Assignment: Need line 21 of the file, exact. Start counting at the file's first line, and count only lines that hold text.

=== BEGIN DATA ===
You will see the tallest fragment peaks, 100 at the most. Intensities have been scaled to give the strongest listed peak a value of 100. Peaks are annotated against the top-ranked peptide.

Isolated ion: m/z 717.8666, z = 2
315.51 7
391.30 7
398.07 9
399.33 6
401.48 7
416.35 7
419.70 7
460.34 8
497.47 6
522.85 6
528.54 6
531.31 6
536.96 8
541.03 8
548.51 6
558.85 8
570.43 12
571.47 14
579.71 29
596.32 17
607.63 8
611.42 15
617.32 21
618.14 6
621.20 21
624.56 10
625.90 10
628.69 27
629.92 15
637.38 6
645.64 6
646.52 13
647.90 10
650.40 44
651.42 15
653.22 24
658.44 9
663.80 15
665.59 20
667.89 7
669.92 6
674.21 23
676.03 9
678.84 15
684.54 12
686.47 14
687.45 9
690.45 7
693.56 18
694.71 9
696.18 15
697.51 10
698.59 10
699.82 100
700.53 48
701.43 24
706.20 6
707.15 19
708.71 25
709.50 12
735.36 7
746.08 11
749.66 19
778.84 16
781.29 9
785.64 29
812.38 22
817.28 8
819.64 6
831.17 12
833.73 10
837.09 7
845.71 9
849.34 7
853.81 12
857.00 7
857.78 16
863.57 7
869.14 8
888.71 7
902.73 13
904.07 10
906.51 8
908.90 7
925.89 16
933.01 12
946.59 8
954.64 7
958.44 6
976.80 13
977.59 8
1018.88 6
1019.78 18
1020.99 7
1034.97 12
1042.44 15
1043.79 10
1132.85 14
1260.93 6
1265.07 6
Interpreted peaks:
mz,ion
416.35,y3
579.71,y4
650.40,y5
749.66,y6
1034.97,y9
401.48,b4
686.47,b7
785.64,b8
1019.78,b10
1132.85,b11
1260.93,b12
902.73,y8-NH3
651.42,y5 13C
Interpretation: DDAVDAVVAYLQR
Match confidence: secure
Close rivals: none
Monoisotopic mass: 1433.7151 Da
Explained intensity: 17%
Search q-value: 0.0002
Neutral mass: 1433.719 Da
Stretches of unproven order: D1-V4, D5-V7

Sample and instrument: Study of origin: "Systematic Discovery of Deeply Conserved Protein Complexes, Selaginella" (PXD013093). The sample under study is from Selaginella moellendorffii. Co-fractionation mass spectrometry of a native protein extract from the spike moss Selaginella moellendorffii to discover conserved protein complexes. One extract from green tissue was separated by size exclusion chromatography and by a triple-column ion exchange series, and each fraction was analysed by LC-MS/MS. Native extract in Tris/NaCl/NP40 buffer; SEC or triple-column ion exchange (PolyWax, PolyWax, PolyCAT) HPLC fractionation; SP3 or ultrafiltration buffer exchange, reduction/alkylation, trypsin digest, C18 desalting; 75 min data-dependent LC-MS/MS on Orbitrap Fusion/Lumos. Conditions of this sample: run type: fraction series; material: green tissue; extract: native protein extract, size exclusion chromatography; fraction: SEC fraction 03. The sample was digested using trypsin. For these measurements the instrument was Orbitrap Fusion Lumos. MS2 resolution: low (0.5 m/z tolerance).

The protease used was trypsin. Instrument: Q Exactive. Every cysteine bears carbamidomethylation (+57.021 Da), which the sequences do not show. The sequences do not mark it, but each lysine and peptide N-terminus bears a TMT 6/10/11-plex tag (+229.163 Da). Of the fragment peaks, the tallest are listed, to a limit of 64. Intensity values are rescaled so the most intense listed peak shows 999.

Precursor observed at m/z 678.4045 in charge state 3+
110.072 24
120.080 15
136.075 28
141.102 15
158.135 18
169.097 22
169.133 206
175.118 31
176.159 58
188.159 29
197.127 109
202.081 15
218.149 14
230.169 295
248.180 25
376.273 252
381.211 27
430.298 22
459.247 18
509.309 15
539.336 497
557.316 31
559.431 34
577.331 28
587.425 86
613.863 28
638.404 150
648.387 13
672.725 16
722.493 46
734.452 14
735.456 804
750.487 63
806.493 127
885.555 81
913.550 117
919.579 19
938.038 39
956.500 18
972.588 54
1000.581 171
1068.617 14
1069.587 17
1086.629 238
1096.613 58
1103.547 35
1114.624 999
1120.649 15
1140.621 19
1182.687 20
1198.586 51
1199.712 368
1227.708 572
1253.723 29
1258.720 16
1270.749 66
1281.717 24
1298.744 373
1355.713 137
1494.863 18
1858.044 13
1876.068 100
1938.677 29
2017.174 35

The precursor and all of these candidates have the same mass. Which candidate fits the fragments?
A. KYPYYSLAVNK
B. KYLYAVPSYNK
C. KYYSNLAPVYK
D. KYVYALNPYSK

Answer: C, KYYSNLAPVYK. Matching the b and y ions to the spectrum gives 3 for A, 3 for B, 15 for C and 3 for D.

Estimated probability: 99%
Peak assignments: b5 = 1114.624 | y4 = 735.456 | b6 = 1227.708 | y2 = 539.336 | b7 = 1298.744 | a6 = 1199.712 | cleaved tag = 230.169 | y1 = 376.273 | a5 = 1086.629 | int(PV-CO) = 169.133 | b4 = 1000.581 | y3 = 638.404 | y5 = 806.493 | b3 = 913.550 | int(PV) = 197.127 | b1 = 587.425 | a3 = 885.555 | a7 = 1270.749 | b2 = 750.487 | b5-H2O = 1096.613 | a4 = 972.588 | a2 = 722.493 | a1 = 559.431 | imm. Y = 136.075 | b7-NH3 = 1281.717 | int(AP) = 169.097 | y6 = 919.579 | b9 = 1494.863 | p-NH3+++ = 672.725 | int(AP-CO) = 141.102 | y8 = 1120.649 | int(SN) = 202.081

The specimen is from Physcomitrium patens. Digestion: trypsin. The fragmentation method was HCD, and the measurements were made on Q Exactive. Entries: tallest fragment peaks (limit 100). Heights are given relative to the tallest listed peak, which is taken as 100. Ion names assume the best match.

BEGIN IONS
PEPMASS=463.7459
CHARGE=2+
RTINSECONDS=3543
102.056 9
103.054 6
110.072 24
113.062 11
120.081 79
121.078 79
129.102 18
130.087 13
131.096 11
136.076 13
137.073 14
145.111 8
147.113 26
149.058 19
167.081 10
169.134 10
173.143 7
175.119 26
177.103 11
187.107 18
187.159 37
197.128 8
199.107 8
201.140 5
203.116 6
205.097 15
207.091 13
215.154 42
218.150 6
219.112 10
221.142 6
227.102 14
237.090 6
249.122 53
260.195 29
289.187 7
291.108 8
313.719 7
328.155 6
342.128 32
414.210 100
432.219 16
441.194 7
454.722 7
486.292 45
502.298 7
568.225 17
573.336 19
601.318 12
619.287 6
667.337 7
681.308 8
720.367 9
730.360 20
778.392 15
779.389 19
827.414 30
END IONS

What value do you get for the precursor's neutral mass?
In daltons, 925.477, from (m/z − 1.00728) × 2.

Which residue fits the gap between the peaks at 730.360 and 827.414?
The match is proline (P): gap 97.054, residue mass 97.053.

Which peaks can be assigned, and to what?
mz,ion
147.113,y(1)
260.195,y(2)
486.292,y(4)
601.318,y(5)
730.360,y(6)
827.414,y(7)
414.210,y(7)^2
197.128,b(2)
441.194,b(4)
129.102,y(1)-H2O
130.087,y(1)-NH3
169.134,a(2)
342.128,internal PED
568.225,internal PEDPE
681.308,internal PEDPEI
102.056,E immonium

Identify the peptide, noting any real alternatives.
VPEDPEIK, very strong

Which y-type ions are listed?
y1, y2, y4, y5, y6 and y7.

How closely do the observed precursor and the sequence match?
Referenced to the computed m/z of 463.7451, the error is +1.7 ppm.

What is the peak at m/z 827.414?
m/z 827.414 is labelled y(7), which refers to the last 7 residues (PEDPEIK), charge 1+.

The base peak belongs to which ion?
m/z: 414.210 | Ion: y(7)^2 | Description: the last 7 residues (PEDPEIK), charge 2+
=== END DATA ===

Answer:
579.71 29